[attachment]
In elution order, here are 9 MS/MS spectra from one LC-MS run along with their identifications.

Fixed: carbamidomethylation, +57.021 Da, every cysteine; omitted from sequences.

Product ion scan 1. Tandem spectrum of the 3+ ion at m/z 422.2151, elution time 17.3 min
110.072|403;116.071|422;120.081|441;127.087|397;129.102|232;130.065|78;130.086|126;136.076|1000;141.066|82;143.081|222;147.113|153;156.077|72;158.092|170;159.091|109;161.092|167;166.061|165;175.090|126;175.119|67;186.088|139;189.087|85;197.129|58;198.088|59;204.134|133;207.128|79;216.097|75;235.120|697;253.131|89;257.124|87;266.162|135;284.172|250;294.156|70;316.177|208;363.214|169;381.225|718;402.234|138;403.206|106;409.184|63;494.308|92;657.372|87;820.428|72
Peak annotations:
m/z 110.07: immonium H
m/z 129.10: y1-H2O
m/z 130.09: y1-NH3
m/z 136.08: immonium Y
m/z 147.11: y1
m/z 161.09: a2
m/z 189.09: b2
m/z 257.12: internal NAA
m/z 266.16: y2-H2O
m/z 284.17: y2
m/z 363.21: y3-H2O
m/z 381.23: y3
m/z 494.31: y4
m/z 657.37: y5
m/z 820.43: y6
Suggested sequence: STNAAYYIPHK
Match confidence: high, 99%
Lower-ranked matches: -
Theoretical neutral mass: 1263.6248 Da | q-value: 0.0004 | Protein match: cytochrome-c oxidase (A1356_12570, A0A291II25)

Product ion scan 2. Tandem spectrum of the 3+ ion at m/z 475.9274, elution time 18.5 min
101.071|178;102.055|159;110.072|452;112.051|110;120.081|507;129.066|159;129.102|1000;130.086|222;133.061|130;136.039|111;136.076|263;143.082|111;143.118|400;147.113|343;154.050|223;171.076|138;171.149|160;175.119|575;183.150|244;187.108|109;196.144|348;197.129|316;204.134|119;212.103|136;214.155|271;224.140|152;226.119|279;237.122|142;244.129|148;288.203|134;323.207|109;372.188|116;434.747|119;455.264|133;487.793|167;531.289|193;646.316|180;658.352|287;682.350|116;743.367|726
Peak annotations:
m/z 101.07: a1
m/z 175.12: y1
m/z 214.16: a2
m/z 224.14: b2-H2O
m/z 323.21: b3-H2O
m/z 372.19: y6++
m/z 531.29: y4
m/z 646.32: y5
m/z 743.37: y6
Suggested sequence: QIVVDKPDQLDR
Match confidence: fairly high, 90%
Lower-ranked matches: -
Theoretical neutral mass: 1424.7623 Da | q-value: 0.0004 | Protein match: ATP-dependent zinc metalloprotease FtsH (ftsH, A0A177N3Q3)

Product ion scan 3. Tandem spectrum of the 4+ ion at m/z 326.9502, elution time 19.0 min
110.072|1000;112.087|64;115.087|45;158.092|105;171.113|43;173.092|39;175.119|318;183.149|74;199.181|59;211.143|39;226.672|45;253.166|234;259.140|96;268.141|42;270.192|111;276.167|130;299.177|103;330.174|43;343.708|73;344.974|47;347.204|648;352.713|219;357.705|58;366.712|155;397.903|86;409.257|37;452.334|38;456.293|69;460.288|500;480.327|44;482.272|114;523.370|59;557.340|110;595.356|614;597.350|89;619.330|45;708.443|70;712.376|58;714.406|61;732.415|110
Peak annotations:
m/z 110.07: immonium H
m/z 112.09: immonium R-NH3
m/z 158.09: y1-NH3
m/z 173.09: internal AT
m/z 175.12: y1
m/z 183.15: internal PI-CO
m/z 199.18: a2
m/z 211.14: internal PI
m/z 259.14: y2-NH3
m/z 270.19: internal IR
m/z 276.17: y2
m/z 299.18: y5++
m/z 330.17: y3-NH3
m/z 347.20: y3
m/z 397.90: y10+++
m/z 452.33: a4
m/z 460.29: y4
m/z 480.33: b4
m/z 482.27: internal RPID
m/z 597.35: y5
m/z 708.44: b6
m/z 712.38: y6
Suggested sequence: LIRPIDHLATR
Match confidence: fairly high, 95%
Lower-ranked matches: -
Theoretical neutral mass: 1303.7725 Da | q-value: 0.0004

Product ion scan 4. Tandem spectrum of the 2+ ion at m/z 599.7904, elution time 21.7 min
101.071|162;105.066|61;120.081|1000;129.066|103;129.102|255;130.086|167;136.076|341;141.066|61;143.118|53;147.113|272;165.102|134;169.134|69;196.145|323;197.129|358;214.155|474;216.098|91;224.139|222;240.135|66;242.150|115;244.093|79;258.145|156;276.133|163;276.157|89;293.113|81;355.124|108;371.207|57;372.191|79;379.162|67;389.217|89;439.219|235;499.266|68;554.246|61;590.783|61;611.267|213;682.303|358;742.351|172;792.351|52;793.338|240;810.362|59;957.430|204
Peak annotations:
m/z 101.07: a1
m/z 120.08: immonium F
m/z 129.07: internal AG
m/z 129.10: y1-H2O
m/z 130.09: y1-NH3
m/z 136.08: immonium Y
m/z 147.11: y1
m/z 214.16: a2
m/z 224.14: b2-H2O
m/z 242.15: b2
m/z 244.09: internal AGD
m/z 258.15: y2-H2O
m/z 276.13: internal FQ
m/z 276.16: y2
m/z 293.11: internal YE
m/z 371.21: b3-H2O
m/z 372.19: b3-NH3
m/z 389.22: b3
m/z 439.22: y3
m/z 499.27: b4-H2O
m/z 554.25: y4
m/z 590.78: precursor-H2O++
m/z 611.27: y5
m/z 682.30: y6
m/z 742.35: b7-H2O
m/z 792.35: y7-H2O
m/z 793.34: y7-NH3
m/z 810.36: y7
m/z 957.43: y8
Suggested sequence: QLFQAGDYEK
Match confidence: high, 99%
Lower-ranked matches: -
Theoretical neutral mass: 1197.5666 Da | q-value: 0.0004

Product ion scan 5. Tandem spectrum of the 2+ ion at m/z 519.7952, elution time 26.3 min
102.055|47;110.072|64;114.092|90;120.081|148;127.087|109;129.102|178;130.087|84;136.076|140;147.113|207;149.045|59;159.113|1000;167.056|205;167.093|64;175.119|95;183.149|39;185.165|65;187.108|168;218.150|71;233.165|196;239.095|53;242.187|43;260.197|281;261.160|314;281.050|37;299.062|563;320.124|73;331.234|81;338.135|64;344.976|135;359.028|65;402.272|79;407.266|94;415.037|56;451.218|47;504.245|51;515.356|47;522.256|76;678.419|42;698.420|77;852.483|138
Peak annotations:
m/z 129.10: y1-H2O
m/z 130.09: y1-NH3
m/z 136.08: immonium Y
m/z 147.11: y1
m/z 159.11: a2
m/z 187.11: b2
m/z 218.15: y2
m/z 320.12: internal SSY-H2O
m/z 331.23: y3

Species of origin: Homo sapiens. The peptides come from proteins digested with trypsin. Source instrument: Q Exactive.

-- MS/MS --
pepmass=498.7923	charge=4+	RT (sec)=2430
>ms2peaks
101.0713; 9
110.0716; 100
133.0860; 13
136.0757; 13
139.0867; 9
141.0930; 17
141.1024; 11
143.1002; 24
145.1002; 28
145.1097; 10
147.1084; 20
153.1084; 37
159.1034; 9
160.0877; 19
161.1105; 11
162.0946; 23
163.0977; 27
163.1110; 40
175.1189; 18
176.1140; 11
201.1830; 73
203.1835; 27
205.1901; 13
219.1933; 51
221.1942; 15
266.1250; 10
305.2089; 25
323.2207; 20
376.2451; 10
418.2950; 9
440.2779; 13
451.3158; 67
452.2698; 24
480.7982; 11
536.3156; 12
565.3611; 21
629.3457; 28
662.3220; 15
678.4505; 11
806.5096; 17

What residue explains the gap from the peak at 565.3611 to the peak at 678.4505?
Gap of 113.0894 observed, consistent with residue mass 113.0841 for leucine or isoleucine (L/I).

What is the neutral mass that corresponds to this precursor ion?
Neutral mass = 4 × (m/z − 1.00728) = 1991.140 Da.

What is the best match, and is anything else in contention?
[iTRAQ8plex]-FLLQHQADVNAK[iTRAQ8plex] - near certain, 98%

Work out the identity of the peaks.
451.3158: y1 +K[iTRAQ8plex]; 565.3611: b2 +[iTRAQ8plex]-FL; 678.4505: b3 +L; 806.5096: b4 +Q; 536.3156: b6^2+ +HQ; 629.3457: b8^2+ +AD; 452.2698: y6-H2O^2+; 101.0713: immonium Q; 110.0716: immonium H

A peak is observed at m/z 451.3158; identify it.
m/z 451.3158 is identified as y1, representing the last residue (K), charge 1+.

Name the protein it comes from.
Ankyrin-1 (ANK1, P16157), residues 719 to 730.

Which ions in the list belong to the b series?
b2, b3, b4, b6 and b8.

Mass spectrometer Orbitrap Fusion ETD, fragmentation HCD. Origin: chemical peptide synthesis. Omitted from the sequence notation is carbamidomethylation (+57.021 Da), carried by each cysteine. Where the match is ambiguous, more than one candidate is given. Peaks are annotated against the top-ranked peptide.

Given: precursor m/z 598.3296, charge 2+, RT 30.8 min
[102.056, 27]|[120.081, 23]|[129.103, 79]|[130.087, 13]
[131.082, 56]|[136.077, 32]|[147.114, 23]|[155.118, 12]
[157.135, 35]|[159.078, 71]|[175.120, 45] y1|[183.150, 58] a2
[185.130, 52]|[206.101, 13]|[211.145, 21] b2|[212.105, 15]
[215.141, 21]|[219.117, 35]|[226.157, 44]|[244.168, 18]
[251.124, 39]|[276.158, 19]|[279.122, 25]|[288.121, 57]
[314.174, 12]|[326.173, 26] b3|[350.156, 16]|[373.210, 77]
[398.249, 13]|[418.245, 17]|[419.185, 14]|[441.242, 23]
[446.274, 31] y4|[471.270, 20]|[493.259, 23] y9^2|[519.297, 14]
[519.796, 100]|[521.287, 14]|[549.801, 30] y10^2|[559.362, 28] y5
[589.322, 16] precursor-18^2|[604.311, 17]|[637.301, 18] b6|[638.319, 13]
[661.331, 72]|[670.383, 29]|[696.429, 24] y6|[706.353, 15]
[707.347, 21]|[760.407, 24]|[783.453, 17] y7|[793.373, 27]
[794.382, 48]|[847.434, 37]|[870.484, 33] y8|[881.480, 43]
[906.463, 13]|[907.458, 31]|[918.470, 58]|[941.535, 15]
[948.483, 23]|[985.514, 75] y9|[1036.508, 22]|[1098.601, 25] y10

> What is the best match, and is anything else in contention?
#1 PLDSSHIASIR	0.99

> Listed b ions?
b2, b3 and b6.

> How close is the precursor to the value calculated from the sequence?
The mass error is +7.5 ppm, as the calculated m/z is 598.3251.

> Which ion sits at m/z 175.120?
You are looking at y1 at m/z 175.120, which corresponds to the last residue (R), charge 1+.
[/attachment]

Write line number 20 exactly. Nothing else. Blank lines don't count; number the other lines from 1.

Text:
m/z 820.43: y6